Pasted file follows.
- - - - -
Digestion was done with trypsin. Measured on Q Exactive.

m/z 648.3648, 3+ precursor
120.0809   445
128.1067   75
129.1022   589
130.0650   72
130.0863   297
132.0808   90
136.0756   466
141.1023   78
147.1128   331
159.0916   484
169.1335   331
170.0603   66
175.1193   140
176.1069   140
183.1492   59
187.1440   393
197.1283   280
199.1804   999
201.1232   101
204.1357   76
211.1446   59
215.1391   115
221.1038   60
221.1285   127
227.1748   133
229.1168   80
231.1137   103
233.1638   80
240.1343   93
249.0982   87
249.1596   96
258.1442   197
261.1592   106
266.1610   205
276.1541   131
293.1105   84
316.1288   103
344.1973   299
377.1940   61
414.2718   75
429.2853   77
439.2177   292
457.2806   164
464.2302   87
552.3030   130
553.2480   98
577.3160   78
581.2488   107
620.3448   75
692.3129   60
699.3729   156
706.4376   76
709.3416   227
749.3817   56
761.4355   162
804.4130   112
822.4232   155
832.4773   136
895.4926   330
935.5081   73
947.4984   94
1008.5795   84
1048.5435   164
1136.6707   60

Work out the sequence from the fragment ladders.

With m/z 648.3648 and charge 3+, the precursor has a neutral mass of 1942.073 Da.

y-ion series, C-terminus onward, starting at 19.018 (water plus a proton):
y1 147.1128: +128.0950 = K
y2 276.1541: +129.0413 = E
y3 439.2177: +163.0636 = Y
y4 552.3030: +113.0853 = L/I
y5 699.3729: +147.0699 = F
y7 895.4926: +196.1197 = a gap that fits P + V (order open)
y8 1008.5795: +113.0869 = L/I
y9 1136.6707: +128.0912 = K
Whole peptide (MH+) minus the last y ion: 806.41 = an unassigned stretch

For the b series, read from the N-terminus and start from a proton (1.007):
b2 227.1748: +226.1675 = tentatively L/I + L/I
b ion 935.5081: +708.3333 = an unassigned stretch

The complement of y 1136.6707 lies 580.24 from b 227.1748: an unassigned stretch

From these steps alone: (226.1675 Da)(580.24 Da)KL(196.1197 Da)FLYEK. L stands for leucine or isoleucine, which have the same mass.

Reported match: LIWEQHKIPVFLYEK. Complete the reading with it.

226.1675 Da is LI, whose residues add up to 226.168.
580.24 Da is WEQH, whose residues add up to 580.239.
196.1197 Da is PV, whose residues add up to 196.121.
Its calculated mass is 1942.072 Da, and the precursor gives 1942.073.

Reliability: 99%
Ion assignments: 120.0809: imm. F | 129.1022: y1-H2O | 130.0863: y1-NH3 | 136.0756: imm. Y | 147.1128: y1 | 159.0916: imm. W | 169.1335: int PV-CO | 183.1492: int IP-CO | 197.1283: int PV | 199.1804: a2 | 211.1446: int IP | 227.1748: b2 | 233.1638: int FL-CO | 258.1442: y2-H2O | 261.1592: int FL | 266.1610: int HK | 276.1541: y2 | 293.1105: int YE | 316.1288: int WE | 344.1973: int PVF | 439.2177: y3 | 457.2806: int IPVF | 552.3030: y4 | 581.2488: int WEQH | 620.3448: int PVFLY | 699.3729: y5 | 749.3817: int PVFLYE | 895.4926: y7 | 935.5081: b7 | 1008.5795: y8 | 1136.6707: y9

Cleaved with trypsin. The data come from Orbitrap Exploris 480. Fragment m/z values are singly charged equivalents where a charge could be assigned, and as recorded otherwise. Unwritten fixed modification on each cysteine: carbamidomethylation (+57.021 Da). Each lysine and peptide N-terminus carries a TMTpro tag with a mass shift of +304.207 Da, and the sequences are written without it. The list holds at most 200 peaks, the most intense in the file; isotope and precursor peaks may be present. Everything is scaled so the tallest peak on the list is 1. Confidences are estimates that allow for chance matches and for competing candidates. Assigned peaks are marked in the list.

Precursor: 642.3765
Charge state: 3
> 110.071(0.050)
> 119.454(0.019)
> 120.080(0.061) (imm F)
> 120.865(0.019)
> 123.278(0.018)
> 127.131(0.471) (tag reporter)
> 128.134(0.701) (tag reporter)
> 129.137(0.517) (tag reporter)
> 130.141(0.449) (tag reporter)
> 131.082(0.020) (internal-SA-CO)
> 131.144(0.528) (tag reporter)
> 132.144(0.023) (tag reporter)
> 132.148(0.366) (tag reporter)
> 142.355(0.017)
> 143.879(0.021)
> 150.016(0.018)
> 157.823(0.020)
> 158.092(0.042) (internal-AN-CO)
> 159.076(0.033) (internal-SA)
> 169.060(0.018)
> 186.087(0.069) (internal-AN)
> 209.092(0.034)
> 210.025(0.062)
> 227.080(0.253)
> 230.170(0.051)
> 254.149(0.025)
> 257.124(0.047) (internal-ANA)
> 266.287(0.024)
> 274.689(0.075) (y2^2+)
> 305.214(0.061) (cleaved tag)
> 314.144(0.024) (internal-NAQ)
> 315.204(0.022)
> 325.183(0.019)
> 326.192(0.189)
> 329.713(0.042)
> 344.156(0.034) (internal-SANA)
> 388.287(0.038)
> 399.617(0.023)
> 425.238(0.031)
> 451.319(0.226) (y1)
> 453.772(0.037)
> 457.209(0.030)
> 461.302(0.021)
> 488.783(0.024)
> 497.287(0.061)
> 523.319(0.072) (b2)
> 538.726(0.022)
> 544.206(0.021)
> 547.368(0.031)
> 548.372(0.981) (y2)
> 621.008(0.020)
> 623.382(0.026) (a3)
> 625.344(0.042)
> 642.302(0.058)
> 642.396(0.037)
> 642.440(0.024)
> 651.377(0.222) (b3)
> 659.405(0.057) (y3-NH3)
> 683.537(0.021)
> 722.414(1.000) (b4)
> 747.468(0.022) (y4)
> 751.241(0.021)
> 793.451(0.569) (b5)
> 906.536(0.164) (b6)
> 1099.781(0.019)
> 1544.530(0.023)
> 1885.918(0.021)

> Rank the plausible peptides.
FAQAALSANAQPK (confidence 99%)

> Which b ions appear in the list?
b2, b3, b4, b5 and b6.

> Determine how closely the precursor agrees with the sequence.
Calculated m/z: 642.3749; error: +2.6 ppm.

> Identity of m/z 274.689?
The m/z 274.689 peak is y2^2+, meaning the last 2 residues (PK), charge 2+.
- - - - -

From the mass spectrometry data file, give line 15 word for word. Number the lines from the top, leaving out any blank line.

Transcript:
175.1193   140